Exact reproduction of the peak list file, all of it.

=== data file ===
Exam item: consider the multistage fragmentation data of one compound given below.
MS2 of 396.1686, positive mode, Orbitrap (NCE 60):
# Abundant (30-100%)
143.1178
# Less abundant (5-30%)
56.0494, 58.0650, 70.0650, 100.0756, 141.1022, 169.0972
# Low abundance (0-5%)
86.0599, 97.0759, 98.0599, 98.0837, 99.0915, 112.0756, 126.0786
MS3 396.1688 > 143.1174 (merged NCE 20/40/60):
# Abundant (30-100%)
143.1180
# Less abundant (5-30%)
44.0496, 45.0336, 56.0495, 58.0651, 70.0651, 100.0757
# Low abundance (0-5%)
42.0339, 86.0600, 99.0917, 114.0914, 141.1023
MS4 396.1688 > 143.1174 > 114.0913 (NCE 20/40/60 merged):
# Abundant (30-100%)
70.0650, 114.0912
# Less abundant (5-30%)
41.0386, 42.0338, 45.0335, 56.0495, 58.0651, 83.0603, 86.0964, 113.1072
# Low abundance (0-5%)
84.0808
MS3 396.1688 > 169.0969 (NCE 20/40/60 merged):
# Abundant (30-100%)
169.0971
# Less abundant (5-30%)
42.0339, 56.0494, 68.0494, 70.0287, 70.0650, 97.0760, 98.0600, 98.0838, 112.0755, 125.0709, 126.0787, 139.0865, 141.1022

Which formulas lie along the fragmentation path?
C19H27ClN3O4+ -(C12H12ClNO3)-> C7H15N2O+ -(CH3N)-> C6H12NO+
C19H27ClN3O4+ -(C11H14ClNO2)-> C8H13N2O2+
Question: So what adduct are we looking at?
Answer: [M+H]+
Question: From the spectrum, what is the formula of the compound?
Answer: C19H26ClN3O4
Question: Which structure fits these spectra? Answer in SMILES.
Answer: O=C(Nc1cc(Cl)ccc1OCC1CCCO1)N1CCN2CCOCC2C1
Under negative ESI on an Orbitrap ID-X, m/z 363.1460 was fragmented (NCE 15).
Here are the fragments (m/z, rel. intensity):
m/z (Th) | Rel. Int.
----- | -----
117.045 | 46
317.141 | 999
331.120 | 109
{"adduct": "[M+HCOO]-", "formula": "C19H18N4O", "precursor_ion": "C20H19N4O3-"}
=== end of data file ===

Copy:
Exam item: consider the multistage fragmentation data of one compound given below.
MS2 of 396.1686, positive mode, Orbitrap (NCE 60):
# Abundant (30-100%)
143.1178
# Less abundant (5-30%)
56.0494, 58.0650, 70.0650, 100.0756, 141.1022, 169.0972
# Low abundance (0-5%)
86.0599, 97.0759, 98.0599, 98.0837, 99.0915, 112.0756, 126.0786
MS3 396.1688 > 143.1174 (merged NCE 20/40/60):
# Abundant (30-100%)
143.1180
# Less abundant (5-30%)
44.0496, 45.0336, 56.0495, 58.0651, 70.0651, 100.0757
# Low abundance (0-5%)
42.0339, 86.0600, 99.0917, 114.0914, 141.1023
MS4 396.1688 > 143.1174 > 114.0913 (NCE 20/40/60 merged):
# Abundant (30-100%)
70.0650, 114.0912
# Less abundant (5-30%)
41.0386, 42.0338, 45.0335, 56.0495, 58.0651, 83.0603, 86.0964, 113.1072
# Low abundance (0-5%)
84.0808
MS3 396.1688 > 169.0969 (NCE 20/40/60 merged):
# Abundant (30-100%)
169.0971
# Less abundant (5-30%)
42.0339, 56.0494, 68.0494, 70.0287, 70.0650, 97.0760, 98.0600, 98.0838, 112.0755, 125.0709, 126.0787, 139.0865, 141.1022

Which formulas lie along the fragmentation path?
C19H27ClN3O4+ -(C12H12ClNO3)-> C7H15N2O+ -(CH3N)-> C6H12NO+
C19H27ClN3O4+ -(C11H14ClNO2)-> C8H13N2O2+
Question: So what adduct are we looking at?
Answer: [M+H]+
Question: From the spectrum, what is the formula of the compound?
Answer: C19H26ClN3O4
Question: Which structure fits these spectra? Answer in SMILES.
Answer: O=C(Nc1cc(Cl)ccc1OCC1CCCO1)N1CCN2CCOCC2C1
Under negative ESI on an Orbitrap ID-X, m/z 363.1460 was fragmented (NCE 15).
Here are the fragments (m/z, rel. intensity):
m/z (Th) | Rel. Int.
----- | -----
117.045 | 46
317.141 | 999
331.120 | 109
{"adduct": "[M+HCOO]-", "formula": "C19H18N4O", "precursor_ion": "C20H19N4O3-"}